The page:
Minjian International has circulated an interview to be published in the next issue of 《信睿》 (Thinker’s Letter), an intellectual magazine launched this year whose contributors include the director Jia Zhangke. The interview, entitled 绝对不平衡：中国经济成长与发展中国家的现代化道路 (Absolute imbalance: China’s economic growth and developing countries’ development pathways) is with Yu Xiangdong于向东. As I have not heard of him before, I tried to look him up. The most likely possibility is that he is at the Shanghai World Observation Institute 上海世界观察研究所, a semi-private (民办) institution linked to the Shanghai Academy of Social Sciences. (The exercise reminded me how differently the Chinese Internet functions — for example, institutional websites seem to be pure formalities, while all information resides in community portals.) The interview itself reveals, however, that Yu participated in the negotiations of a Chinese bank in Congo-Kinshasa.
The title of the interview comes from Yu’s view that while China’s trade imbalance with the West is “relative” and does not affect the compatibility of the economies involved, its economic relations with “developing countries” reflect an “absolute imbalance” and cannot contribute to the latter’s development in their current form, but rather delay it.
This is, according to Yu, because Chinese investments strengthen the entrenchment of oligarchies as they have more cash to distribute to their clienteles without effecting a modernizing transformation of society. The latter, Yu says, must start with furthering agriculture (especially, for some reason, animal husbandry) and service industries while building functional rural structures that provide information, credit, and other infrastructure. This is not something that corporations can do: it is a political task, which is why he dismisses China’s non-interference stance as hypocritical and untenable.
On the one hand, Yu sounds very much like World Bank development experts who promote “participatory development,” and he endorses “good-governance” clauses and praises what he calls the rule-of-law legacy of British colonialism, which, in his view, was instrumental in making economies such as Botswana work. (He is careful to distinguish the rule of law from democratization.) On the other hand, though, Yu uses the term 乡村重建 (rural reconstruction) to describe what states should do. This is reminiscent of the terminology used in 1950s China, and he says that Africa has a lot to learn from the way Chinese economic development started, in 1he 1970s, with agriculture.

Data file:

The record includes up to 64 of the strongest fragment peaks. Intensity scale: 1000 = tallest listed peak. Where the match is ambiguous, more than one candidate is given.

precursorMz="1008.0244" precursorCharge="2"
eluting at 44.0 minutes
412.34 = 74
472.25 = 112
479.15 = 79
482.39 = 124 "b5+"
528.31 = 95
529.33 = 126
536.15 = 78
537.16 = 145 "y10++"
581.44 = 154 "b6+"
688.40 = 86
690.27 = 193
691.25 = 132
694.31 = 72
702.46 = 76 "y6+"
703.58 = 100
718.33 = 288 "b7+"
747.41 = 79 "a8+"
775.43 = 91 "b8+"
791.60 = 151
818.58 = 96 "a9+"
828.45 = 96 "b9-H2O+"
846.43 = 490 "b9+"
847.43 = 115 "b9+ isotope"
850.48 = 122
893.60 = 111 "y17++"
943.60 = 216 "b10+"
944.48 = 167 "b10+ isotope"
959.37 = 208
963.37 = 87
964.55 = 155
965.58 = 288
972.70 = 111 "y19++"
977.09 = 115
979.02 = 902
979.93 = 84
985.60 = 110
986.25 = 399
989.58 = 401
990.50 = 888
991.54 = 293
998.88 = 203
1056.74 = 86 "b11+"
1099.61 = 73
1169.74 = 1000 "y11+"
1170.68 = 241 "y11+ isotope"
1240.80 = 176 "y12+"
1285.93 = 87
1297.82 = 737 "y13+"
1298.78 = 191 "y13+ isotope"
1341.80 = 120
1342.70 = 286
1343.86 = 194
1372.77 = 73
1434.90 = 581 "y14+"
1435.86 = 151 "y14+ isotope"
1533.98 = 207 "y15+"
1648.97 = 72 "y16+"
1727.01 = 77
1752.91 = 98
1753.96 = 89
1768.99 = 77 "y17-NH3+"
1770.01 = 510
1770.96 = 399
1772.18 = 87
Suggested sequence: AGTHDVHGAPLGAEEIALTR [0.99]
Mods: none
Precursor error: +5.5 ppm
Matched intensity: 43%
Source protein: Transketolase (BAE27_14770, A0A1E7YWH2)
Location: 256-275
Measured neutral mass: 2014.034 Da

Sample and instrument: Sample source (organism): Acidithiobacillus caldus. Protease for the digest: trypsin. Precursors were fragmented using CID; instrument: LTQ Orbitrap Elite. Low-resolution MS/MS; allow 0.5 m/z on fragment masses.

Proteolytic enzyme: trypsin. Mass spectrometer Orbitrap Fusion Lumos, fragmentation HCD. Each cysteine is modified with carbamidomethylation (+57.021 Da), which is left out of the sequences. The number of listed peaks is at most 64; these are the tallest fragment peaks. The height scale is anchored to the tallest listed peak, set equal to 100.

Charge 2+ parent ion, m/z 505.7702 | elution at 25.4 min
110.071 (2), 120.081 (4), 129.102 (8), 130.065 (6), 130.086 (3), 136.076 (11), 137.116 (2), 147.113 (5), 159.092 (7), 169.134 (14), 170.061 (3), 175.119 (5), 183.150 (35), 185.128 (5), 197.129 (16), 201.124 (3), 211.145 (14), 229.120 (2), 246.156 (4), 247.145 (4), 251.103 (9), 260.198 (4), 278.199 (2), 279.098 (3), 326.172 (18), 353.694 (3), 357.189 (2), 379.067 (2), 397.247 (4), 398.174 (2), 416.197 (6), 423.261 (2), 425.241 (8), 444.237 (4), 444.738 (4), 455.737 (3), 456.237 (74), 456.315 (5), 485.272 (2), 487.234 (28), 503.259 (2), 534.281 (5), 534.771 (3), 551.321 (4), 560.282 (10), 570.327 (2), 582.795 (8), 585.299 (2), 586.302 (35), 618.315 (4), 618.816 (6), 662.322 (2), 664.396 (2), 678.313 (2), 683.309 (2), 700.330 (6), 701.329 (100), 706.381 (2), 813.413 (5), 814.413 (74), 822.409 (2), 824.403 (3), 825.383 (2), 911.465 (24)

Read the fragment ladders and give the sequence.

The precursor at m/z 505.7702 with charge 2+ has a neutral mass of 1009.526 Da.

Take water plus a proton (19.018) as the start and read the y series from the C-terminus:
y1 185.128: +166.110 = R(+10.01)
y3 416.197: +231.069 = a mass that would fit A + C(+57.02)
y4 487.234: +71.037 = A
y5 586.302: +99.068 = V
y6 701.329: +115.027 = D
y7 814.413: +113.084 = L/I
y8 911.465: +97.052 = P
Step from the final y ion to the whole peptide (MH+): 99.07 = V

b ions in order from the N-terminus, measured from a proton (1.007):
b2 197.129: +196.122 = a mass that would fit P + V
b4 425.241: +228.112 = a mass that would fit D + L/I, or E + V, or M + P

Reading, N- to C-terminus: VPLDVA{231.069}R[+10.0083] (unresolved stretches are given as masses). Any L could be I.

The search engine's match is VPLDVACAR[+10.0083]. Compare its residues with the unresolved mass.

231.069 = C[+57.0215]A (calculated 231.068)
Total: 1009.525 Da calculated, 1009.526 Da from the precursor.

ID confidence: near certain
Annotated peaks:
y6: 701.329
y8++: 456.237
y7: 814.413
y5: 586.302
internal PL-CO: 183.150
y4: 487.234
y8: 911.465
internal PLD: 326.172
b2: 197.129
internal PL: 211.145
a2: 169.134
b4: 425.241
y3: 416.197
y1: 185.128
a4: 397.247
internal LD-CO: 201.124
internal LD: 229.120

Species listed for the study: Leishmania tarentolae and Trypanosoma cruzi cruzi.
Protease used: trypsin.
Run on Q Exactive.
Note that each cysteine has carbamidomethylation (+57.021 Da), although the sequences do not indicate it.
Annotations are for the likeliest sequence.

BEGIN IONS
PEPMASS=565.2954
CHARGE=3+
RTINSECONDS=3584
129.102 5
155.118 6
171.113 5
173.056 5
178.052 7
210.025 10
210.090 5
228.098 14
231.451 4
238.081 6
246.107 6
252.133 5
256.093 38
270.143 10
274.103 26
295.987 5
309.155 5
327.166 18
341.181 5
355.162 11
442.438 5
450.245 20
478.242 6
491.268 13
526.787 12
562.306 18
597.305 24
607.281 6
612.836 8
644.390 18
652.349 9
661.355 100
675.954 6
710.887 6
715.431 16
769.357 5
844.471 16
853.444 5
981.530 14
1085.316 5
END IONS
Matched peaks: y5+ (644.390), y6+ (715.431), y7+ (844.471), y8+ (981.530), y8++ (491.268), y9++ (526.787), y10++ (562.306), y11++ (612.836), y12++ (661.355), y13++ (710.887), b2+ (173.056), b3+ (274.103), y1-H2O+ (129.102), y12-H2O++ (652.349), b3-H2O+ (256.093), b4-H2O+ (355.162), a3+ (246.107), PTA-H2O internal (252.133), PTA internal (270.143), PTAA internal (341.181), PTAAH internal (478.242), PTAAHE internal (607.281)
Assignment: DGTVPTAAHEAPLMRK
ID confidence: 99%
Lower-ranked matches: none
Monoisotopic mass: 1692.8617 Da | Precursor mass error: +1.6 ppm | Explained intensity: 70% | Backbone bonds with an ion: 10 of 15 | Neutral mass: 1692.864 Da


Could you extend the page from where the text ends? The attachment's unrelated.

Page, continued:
When talking about what he calls oligarchic power, Yu dismisses the view that it is a consequence of the colonial legacy, but also — largely — refuses to culturalize it. Rather, he offers a fairly sophisticated though not fully developed economic explanation that has to do with the disadvantageous timing of African states’ experiments with import substitution and export-driven industrialization in terms of the global economic environment, as well as other factors such as demographics and accelerated urbanization.
Although the tone of the interview is pessimistic, Yu also mentions that, when taking part in the Congo talks, he tried to separate the interests of the natural-resources export bodies from those of the oligarchy in order to allow the flow of some revenues into “rural reconstruction.” He does not mention how, but is optimistic about the possibility of such setups.
Overall, a refreshing reading compared to the articles of officially anointed no-strings-attached-Confucian-values apostles.